Brian Higginbotham
Former Senior Economist


September 12, 2019


Economic growth in the United States has been quite resilient despite turmoil in the global economy. U.S. GDP grew 2.6% in the first half of 2019, the labor market remains tight, and inflation is below the Federal Reserve’s target.

Yet there is clear unease in the air. In recent months both business and consumer confidence have faltered.

Two key themes are apparent from recent reports on business and consumer confidence. First, both businesses and consumers are concerned about the slowdown in the global economy and are worried the U.S. economy could follow suit. Second, there is a clear consensus that the recent tariff actions against China are particularly worrisome. Luckily, the Trump administration announced last week that the president will be returning to the negotiating table with the Chinese government – a move American workers and businesses prefer over increased tariffs.

The slowdown in business confidence is apparent in the latest survey from the Institute of Supply Management. The organization’s manufacturing index dropped to its lowest reading since January 2016 and ended a 35-month expansion period in which the index averaged over 56.5, well above 50, which is the threshold for expansion in the sector. The index dropped below 50 (49.1), which indicates that manufacturing contracted in August.

The primary culprit is the ongoing tension with China and unease about the possibility of recession. As one respondent put it, “While business is strong, there is an undercurrent of fear and alarm regarding the trade wars and a potential recession.”

This is consistent with findings in the MetLife and U.S. Chamber of Commerce’s Q3 Small Business Index released Tuesday. The index found manufacturers are expecting less revenue with 49% of manufacturers (versus last quarter's 59%) expecting their revenue to increase in the coming year. One source of concern in this report is that hiring, a component of the index, contracted. Only 32% of manufacturers plan to increase staffing (compared to 39% in Q2). This may indicate that businesses are not as optimistic about the future as they are about the present situation, and are therefore being cautious about additional expansion. The non-manufacturing index remained in expansion territory and shows that the service sector is growing despite weakness in manufacturing.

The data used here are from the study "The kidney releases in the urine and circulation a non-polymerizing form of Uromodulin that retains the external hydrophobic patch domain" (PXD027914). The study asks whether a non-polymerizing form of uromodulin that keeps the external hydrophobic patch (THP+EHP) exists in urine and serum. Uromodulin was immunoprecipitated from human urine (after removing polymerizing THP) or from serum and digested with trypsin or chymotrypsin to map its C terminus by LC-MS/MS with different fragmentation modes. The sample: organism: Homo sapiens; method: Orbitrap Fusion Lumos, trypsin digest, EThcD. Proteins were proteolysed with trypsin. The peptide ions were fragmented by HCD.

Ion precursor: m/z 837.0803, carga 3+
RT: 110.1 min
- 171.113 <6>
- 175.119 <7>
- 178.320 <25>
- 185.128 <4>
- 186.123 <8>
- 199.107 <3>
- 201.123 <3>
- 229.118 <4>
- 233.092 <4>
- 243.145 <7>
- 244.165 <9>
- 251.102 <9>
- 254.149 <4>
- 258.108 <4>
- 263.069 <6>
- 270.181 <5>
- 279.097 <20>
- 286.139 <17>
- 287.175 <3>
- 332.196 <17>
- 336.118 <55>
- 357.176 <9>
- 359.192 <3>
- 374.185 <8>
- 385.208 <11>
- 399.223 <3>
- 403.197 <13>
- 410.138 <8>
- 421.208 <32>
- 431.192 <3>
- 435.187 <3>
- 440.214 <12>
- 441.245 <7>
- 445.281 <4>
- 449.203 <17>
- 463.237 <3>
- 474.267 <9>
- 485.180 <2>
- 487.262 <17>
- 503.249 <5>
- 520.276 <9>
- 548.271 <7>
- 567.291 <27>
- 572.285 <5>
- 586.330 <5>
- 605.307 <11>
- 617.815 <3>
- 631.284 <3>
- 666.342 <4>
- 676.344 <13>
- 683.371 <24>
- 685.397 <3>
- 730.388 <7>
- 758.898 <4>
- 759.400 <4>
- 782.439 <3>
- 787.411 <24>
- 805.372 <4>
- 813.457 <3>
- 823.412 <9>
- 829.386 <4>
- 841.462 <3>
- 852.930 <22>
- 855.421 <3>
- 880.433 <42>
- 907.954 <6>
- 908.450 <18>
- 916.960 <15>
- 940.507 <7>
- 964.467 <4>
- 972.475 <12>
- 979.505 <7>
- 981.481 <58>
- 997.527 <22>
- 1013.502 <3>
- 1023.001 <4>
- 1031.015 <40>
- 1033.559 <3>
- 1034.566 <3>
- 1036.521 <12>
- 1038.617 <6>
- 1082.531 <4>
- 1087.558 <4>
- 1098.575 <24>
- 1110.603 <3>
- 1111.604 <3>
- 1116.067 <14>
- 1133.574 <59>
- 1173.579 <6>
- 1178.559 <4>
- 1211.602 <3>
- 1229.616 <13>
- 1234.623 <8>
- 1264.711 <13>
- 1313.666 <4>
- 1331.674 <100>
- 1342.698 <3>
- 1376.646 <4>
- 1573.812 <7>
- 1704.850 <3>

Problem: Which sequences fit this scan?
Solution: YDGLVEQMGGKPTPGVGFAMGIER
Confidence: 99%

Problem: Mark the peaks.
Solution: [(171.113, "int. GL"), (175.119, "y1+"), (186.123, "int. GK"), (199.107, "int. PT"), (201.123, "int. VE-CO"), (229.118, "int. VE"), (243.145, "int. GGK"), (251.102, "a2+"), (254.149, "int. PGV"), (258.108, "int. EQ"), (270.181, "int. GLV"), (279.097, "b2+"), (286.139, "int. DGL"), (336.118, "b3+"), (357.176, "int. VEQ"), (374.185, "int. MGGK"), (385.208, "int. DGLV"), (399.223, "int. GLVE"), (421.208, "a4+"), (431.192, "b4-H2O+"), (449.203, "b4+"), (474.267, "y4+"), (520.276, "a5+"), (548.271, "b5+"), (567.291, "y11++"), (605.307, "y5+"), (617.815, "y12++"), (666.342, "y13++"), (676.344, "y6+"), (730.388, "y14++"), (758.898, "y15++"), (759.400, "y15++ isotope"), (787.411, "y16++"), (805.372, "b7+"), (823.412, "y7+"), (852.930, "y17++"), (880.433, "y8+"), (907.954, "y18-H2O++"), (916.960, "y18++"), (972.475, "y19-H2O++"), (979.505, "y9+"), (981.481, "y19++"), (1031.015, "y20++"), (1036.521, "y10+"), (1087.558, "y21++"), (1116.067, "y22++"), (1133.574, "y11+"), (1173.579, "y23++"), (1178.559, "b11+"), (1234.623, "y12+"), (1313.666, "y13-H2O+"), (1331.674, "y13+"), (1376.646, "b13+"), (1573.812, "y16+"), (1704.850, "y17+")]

Respondents to the Institute of Supply Management’s survey also noted the impact of the tariffs. One participant from the Accommodation and Food Services sector reported that, “Tariffs are affecting the cost of goods on all items imported from China. We are experiencing a 10-percent increase on Chinese ingredients which kicked in on August 1.”

The consumer confidence data are even more concerning because they point in the same direction. Data released by the Conference Board, a business membership and independent research organization, show a modest decline in overall confidence, while the University of Michigan's Consumer Sentiment Index reported an 8.6% decline in August and a decline of almost 7% from a year earlier.

One point from the Conference Board is particularly concerning. While respondents reported being quite comfortable with the current economy, there was a full 70 point gap between current confidence and consumer’s expectations about the future. Such a wide gap is historically rare and may portend a turning point in the economy.

The recent set of confidence surveys indicate that manufacturing is taking an economic hit, the service sector is doing slightly better, and consumers are increasingly anxious about the trajectory of the economic outlook. Importantly, U.S. Chamber CEO Tom Donohue noted in the Washington Post that there are several policy choices that could improve confidence, restore certainty to the market, and set us safely on solid ground. The administration should end the current tariff escalation and negotiate with China for a long-term, sustainable trade deal, Congress should pass USMCA, and there should be a bipartisan push to finally pass an infrastructure bill.

About the authors

Brian Higginbotham

Brian Higginbotham is former senior economist at the U.S. Chamber of Commerce.